Diagnosing ADHD in Adults

There isn't one specific thing that can tell you that you have ADHD. Instead, your doctor will make a diagnosis based on information from a number of sources.

Find the Right Doctor

Since ADHD in adults isn't as common, make an appointment with a health care professional who has experience and training in helping people older than 17. This could be a:

Ask your regular doctor for a referral to one of these specialists, or search for one in your health insurance plan's online directory. A local support group for adults with ADHD may also be able to recommend a doctor near you.

Tests and Exams

Before or during your appointment, you may take psychological tests, like completing a checklist of symptoms or a behavior rating scale. You may also get tested to check for a learning disability or other problems that might be mistaken for ADHD or that people can have at the same time as ADHD, such as depression or anxiety.

Your history of medical issues and a physical exam can help your doctor rule out a condition like a thyroid problem or seizure disorder. These could mimic the effects of ADHD.

Impact on Your Life

Your doctor will ask you questions about the symptoms you've noticed at school or work, your use of drugs and alcohol, your driving record, and your relationships with family and friends. Adults need to meet a lower threshold of symptoms than kids -- 5 out of 9 over the past 6 months -- for a diagnosis.

You might feel embarrassed talking about these things or worry about being judged for the problems they've caused, but it's important to be honest so you can get the help you're looking for.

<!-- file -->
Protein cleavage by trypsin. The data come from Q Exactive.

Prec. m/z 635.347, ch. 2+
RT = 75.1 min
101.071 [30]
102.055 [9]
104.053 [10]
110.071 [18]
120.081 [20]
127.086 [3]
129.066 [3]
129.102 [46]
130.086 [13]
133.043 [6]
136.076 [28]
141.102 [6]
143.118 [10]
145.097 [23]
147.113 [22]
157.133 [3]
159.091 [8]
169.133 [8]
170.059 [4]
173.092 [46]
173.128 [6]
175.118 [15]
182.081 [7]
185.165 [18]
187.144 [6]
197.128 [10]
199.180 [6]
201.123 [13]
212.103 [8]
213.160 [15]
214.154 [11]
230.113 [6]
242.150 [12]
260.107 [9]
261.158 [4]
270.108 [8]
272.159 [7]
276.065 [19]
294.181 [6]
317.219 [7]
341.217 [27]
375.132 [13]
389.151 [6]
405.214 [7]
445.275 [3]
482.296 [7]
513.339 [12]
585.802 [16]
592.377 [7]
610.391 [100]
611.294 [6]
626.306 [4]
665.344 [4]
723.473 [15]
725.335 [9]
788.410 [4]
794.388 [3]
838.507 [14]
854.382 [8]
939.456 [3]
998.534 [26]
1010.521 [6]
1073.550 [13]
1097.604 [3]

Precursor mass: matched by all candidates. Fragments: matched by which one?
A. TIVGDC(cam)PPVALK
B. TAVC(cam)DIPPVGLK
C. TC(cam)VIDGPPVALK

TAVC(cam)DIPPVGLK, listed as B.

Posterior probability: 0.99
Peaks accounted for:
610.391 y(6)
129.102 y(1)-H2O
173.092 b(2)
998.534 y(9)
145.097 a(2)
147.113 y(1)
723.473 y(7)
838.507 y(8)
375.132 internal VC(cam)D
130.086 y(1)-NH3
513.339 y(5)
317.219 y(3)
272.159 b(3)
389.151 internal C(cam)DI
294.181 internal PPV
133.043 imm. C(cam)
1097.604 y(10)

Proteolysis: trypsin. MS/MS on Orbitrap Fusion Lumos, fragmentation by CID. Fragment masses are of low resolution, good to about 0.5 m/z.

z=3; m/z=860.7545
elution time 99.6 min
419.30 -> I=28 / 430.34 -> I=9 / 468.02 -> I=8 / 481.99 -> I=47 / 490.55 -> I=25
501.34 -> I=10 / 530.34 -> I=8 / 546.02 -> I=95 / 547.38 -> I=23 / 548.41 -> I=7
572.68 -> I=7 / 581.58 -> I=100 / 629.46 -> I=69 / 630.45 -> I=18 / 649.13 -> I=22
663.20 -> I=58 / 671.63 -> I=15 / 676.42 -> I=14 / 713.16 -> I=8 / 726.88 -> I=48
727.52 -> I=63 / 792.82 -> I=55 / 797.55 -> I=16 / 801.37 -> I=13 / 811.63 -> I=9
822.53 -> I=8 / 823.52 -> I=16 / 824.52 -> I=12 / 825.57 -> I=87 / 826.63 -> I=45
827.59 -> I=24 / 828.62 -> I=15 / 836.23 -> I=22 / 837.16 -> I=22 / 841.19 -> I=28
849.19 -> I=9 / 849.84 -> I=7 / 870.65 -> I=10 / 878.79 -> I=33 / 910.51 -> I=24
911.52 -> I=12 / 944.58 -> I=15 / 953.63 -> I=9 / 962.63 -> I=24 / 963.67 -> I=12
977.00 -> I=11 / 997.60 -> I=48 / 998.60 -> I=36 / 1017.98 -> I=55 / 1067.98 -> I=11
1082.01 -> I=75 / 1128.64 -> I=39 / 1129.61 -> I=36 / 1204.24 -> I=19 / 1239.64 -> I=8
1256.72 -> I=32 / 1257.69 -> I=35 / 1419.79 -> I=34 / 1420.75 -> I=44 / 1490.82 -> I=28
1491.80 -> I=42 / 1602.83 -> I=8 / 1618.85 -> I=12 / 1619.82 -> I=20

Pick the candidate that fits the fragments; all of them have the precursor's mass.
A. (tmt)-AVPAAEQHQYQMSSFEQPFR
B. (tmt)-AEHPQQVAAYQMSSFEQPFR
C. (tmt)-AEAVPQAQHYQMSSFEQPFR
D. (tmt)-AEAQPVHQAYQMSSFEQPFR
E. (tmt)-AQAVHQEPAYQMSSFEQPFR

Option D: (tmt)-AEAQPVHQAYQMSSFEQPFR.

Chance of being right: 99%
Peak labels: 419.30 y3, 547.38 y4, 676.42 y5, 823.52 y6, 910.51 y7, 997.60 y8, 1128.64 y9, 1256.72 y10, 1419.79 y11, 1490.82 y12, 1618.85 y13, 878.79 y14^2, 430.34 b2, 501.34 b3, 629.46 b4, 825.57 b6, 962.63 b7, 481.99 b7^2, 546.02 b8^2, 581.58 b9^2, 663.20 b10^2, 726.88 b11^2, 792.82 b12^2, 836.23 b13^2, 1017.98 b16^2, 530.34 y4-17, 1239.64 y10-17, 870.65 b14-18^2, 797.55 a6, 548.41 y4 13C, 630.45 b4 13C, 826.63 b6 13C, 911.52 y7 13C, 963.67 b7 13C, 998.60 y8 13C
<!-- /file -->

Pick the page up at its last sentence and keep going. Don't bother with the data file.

Everyone has trouble concentrating or staying organized from time to time. But when you have ADHD, your symptoms will cause serious issues for you at work, at school, or at home. Major events in two out of these three areas -- like getting fired from a job, failing classes, and being unable to pay bills on time -- are generally needed for an ADHD diagnosis.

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Clues in the Past

Your experiences when you were younger matter, too. To be diagnosed with ADHD, your symptoms must have started in childhood (technically before you were 12), although they might have been different at other times in your life, and they may not have caused you many problems until now.

The doctor might also want to talk with your parents or partner. This isn't about checking on your answers. It's so they can learn more about behaviors you may not notice or remember. Then they can better understand your past and present challenges.

If you have any records -- like performance evaluations from work, copies of any previous psychological test results, or even old report cards from school -- bring them to your appointment.

Next Steps

There are two types of ADHD. You may be diagnosed with the hyperactive/impulsive type if you're often restless, fidgety, interrupting, or can't wait. People with the inattentive type are often unfocused and easily distracted, seem careless and make mistakes, forget or lose things, and have trouble staying organized. You could have a combination of both.

Based on your symptoms, your doctor will suggest treatment, which often includes medication, therapy, and learning strategies to manage your behavior.

WebMD Medical Reference Reviewed by Smitha Bhandari, MD on January 23, 2019

Sources

SOURCES:

CHADD: "Diagnosis of ADHD in Adults."

American Psychiatric Association: "What Is ADHD?"

Cleveland Clinic: "Attention Deficit Disorder Without Hyperactivity (ADD) in Adults: Diagnosis and Tests," "Attention Deficit Hyperactivity Disorder (ADHD) in Adults: Diagnosis and Tests."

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